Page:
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I attended Magma Design Automation’s (LAVA) annual meeting on September 23, 2010. Over the past year, Magma stock has handily beaten the S&P 500. Since September 28, 2009, the S&P has struggled to break even while Magma's stock has increased around 70%.

Chairman and CEO Rajeev Madhavan handled the formal portion of the meeting, which was uneventful. After the meeting, he generously agreed to allow me to ask him questions one-on-one.

Mr. Madhavan’s energy is palpable. You can almost feel his lava-hot desire to succeed when you hear him speak and move. One gets a sense that Mr. Madhavan is bustling with ideas and can't wait to share them with you.

I expressed my concern that Magma’s general business was becoming commoditized, which usually causes margins to decline. However, Mr. Madhavan told me that Magma had “substantial leadership in the analog area” with several unique, brand-new tools. He said he was “extremely confident” about the new tools. He also indicated Magma’s biggest challenges were internal, i.e., to ensure execution without incurring more expenses.

When I pointed out that Magma was a smaller player in a market dominated by Cadence (CDNS) and Synopsys, Inc. (SNPS), Mr. Madhavan compared Magma to Google's Android, contending that if size mattered, Microsoft should have been able to outcompete Android–which has not proven to be the case. He also said that “Cadence is weakest in [its] technology” and doesn’t offer the “best of anything [in its market].” To put Cadence’s technological issues in context, Mr. Madhavan said that some of Cadence’s products were “three to four times slower” than anyone else’s. When I expressed surprise, Mr. Madhavan’s eyes lit up. He immediately issued a bold challenge to Cadence, saying,“You name it, I’ll take them on anyplace...every couple of weeks or so, we’re winning evaluations against Cadence, and we’re seven to fifteen times faster” in SPICE and several times faster in digital now.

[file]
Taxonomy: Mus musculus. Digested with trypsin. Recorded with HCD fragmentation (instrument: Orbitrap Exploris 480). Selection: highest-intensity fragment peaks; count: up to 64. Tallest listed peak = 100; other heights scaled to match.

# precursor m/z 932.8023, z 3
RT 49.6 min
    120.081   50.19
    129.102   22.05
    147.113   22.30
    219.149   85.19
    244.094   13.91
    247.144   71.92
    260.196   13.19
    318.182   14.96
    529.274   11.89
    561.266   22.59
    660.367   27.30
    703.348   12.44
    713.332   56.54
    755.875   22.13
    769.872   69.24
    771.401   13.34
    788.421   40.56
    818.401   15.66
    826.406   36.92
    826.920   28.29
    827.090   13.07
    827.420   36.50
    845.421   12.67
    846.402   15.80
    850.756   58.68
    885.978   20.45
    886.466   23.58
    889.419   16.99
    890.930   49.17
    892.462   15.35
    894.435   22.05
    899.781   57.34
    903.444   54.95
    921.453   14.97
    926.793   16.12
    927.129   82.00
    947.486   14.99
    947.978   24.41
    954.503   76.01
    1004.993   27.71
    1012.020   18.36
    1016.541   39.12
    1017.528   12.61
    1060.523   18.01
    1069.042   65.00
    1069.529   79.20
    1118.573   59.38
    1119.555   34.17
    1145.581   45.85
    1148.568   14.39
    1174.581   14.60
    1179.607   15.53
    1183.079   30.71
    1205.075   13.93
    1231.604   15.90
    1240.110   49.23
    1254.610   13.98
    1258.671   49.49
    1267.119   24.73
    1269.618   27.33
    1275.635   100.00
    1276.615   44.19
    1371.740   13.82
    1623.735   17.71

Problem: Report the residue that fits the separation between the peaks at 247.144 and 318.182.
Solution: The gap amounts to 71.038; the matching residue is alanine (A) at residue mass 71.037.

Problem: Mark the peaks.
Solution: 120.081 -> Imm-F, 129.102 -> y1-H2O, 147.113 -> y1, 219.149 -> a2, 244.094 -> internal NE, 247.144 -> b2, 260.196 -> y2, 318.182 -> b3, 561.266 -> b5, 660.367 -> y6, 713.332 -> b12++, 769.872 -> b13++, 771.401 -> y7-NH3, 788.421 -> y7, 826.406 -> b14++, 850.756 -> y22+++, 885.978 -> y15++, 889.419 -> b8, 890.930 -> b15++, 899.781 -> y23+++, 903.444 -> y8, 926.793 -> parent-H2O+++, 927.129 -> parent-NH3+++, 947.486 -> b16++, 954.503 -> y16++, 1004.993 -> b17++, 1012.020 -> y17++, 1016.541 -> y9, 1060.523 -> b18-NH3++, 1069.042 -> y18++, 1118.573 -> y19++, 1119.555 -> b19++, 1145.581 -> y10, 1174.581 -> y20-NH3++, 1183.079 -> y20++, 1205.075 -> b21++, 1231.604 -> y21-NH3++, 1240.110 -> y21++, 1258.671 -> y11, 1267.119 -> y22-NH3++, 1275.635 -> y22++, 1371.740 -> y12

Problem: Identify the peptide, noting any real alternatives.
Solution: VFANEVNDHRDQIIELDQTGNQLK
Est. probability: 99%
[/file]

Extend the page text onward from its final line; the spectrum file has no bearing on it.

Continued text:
What about Synopsys, I asked? Mr. Madhavan’s tone softened. He said Synopsys is “strongest in terms of numbers” and its balance sheet, and Magma “must continue to differentiate” its own products to compete with Synopsys’ products. [According to Magma, "In SPICE Magma has a tremendous differentiation and we expect to increase our digital differentiation with our upcoming product launches.”]

My impression was that Cadence was expanding in China, so I asked Mr. Madhavan about Magma’s Chinese footprint. Mr. Madhavan confirmed his company also had “sales and marketing in China” but indicated that the industry has yet to do as much business there as in the U.S.

I asked Mr. Madhavan about his biggest challenges going forward. He said that his primary goal was getting “engineers to try” Magma’s products. Once engineers try Magma products, they tend to view Magma as an attractive partner. But Mr. Madhavan admitted that existing business practices--specifically all-you-can-eat deals from other EDA suppliers--encouraged inertia. Because the consequences of missing a deadline can be so severe, most engineers prefer to stay with the more established names rather than switch, even if Magma’s products are better and faster.

Regarding my contention that EDA was becoming more commoditized, Mr. Madhavan expressed disagreement: “The very fact that [other companies] think that their products are commodities is the anti-thesis of Magma...we strive to differentiate--that’s our culture.”

How about it, Cadence? Will you take on Magma in a head-to-head contest? Mr. Madhavan is waiting for you.

Bonus: a review of Magma’s 2009 shareholder meeting is here.

Disclosure: I own a small number of Magma (LAVA) shares. My holdings may change anytime. Also, a Magma employee had the opportunity to review this article and submitted some comments to me. I included some of his comments, including the references to SPICE.

Source: Notes From Magma Design's 2010 Shareholder Meeting